In many places throughout the country, motorcyclists zoom on past other drivers by riding between lanes and gaps in traffic. However, in Texas, this practice of lane splitting or lane sharing, is illegal. California is the only state to expressly legalize lane splitting.
Motorcycle accidents can be severe and require a thorough, in-depth investigation to determine if a driver can be held liable. If you are involved in a motorcycle accident, contact an attorney from Fibich, Leebron, Copeland & Briggs today. Our trial attorneys share over a century of experience. We know what it takes to win and to get the maximum compensation available in your case.
Currently under Section 545.060 of the Texas Transportation Code, all drivers and motorcyclists must drive within a single lane. For roadways that are divided into “two or more clearly marked lanes," motorcyclists may change lanes, but may not drive between them.
If you are caught lane splitting in Texas, you could face a ticket with a fine of $175 or more. Motorcyclists who violate the transportation code by lane splitting could also face citations for speeding, unsafe lane change, reckless driving, or following another vehicle too closely.
In 2016, former Texas Senator Kirk Watson introduced SB 288, which would have allowed motorcyclists to drive "for a safe distance between lanes of traffic moving in the same direction during periods of traffic congestion."
Under SB 288, motorcyclists would have been able to legally lane split:
However, after being referred to the transportation committee, the bill died. In 2018, Senator Watson introduced a new bill (SB 273) on the senate floor. It was almost identical to SB 288 and met the same fate as its predecessor: dying in committee.
The only state that has legalized lane splitting is California. In 2016, Governor Jerry Brown signed Assembly Bill 51 into law, which allowed motorcycles to drive "between rows of stopped or moving vehicles in the same lane."
Lane splitting, also referred to as "white lining," remains illegal in all other states. However, some states have bills pending (or have already passed) to allow the act or similar conduct, including lane filtering and lane sharing between motorcycles.
While sometimes used interchangeably, the acts of lane splitting, lane filtering, and lane sharing describe three unique actions motorcyclists can use on a roadway.
Many states have hesitated to legalize lane splitting, lane sharing, or lane filtering due to concerns that they are unsafe for both motorcyclists and other drivers. Others argue that the benefits of permitting lane splitting outweigh the risks.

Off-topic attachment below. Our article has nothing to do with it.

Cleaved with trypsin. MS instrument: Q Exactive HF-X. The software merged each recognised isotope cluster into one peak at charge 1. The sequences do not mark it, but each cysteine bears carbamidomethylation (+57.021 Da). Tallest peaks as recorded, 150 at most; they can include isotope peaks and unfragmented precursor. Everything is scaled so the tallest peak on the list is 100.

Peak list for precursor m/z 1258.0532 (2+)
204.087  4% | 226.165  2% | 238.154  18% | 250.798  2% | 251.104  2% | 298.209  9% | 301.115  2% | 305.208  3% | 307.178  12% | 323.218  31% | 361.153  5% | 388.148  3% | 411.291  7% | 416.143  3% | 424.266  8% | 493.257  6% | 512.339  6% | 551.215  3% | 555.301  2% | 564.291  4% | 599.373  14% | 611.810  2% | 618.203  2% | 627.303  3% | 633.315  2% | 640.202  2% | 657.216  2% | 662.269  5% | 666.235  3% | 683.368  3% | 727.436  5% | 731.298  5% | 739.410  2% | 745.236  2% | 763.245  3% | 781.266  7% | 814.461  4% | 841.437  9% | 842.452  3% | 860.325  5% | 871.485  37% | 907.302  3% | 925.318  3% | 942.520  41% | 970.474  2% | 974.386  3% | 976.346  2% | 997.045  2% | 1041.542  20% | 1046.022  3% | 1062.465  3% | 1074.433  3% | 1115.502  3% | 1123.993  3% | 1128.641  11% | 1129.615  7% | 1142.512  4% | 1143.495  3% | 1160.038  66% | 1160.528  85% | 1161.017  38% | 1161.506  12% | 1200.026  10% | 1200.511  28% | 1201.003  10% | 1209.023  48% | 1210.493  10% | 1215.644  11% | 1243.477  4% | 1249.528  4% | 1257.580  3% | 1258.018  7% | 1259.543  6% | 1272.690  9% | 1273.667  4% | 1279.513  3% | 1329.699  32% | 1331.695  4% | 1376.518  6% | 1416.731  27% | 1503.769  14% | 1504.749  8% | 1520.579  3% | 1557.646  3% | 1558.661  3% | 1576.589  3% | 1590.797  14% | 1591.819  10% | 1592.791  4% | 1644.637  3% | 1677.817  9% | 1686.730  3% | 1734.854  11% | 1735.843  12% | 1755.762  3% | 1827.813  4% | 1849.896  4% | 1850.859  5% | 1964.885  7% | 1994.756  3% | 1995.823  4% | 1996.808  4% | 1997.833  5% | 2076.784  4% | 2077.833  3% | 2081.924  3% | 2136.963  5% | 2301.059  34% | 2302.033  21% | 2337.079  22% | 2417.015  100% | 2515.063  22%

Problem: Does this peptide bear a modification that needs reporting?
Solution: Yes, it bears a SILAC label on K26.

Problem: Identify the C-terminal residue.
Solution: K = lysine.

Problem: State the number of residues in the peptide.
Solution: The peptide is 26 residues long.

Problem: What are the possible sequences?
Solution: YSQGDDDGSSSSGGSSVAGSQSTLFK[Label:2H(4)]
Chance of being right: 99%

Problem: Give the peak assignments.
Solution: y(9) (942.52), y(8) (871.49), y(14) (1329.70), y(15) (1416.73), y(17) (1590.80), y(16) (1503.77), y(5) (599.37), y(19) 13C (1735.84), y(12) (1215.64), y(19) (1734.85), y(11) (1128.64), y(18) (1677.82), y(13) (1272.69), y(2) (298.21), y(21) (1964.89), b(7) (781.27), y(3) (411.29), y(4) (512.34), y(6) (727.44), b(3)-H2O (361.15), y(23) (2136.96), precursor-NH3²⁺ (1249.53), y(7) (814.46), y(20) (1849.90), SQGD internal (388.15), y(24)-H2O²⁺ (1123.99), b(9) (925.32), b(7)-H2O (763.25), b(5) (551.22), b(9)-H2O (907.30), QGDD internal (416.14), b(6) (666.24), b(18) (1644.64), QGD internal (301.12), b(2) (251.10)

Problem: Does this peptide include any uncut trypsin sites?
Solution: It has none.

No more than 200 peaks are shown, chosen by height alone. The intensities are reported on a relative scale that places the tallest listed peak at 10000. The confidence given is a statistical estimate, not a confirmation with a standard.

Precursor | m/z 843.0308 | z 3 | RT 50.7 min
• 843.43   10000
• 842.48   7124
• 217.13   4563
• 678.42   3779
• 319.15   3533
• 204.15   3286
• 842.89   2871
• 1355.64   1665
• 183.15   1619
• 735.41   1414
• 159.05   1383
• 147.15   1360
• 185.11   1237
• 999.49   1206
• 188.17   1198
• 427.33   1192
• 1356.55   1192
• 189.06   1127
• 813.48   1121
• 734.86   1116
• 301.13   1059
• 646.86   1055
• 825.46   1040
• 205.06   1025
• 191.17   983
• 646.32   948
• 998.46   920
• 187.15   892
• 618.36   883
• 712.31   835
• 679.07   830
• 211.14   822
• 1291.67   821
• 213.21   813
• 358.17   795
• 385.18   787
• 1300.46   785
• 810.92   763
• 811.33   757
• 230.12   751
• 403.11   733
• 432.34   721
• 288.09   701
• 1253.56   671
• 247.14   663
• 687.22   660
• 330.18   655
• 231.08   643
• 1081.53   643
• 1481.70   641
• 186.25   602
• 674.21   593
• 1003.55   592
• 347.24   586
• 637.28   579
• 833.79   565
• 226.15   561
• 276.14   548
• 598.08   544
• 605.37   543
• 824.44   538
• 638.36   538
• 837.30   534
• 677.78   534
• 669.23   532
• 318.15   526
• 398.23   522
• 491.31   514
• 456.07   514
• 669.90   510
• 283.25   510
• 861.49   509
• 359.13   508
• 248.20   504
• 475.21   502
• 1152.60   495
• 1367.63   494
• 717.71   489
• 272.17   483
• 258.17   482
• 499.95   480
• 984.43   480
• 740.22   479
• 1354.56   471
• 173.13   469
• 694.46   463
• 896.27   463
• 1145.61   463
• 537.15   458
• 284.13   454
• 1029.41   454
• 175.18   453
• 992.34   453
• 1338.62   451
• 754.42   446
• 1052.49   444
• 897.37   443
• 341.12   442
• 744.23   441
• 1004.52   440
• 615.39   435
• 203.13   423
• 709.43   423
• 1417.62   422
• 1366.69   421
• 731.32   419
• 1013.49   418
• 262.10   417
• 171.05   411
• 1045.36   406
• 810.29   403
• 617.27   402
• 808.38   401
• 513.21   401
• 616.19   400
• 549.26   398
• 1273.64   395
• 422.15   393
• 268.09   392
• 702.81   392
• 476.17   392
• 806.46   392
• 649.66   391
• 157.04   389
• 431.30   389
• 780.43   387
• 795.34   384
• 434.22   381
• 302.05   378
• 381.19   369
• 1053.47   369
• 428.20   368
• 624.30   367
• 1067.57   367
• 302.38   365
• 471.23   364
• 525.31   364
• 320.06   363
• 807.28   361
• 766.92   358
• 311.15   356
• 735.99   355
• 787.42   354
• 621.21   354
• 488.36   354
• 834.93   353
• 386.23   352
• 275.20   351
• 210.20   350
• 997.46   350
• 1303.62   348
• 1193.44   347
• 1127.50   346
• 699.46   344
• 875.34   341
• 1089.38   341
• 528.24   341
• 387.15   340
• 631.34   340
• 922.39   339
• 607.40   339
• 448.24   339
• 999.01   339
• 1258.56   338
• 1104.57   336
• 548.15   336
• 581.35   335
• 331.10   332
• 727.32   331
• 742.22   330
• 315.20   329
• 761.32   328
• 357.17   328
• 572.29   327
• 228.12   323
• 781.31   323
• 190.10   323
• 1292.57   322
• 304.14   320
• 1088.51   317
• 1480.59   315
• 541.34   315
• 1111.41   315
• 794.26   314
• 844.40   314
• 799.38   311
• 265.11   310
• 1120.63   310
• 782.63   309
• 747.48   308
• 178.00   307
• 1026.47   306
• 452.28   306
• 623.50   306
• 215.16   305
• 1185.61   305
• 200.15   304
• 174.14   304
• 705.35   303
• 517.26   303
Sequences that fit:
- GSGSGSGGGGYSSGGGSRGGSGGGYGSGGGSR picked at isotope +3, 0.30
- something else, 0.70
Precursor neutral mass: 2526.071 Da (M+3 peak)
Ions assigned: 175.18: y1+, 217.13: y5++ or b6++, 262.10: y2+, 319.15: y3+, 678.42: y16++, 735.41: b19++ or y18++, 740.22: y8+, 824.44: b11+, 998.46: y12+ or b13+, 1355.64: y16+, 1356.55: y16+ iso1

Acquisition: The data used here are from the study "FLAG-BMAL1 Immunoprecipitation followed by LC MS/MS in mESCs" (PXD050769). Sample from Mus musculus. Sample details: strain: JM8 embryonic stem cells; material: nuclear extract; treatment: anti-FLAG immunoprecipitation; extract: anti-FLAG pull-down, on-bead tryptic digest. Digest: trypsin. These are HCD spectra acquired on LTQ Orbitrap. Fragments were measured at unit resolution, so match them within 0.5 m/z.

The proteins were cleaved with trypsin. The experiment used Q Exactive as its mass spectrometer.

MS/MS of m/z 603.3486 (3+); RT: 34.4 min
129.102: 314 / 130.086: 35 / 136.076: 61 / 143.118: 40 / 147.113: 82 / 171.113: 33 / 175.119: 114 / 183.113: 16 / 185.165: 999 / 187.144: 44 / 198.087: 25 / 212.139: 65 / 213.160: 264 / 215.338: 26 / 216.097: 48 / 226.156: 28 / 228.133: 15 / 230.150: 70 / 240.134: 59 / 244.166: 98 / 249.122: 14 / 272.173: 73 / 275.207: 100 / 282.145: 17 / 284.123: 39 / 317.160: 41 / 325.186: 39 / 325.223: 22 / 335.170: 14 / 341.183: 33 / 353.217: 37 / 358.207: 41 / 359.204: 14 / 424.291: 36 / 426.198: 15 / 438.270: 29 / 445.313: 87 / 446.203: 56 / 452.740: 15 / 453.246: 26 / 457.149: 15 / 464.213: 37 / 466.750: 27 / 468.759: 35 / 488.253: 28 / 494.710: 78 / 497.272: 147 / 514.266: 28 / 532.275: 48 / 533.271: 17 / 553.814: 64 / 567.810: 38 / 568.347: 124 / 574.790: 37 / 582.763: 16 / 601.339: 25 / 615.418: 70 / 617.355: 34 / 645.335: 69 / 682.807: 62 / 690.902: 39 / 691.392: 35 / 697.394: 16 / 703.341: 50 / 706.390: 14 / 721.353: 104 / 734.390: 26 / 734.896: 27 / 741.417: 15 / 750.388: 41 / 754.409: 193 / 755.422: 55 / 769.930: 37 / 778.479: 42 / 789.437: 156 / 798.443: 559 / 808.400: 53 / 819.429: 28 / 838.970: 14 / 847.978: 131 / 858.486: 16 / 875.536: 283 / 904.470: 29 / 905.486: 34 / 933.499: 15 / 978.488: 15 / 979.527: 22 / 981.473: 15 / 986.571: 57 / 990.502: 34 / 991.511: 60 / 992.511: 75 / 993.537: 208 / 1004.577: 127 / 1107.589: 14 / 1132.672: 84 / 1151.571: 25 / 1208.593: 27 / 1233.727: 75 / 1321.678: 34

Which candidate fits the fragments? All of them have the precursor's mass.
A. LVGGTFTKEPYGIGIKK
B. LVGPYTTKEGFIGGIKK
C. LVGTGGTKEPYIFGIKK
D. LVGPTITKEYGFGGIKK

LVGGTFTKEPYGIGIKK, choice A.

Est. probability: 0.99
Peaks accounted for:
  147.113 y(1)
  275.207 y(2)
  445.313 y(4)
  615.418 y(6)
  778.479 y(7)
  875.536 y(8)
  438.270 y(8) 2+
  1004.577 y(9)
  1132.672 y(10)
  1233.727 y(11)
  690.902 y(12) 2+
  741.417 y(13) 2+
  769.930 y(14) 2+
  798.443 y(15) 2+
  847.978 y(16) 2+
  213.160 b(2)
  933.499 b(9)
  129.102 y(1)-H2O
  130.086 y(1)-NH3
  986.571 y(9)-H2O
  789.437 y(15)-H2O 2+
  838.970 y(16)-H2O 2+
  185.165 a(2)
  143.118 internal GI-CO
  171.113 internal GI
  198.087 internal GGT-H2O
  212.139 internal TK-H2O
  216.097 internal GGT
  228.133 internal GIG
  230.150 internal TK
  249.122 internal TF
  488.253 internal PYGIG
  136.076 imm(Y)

Many supporters of lane splitting argue that it not only eases congestion, but may lessen the likelihood of dangerous rear-end collisions involving motorcyclists.
Citing a 2015 study by UC Berkeley’s Safe Transportation Research and Education Center (SafeTREC), those in favor of lane splitting believe that it is safe if “done in traffic moving at 50 mph (ca. 80 km/h) or less, and if motorcyclists do not exceed the speed of other vehicles by more than 15 mph (ca. 24 km/h).”
Berkeley researchers found that among the 6,000 motorcycle accidents reported to the California Highway Patrol, fewer than 1,000 of them involved lane splitting. The study concluded that speed was the most important factor when determining whether lane splitting was safe.
However, opponents of lane splitting argue that it can be risky at any speed and may present hazards for everyone on the road.
Motorcyclists are some of the most vulnerable drivers on American roadways. Unlike in a passenger vehicle, motorcyclists are completely exposed, significantly increasing the likelihood that a collision will result in serious or fatal injuries.
However, everyone agrees that increasing motorist awareness, using a helmet, and driving sober can significantly reduce the number of fatal traffic accidents.
Despite lane splitting being illegal in Texas, motorists are still obligated to only change lanes when they can do so safely. If a motorist hits a motorcyclist while changing lanes or passing another vehicle, and causes injury or death, that motorist can be held liable.
When you suffer serious injury, you need an advocate that will demand justice and be your champion in and out of the courtroom. Call Fibich, Leebron, Copeland & Briggs today at (713) 751-0025 or contact us online to book a free consultation.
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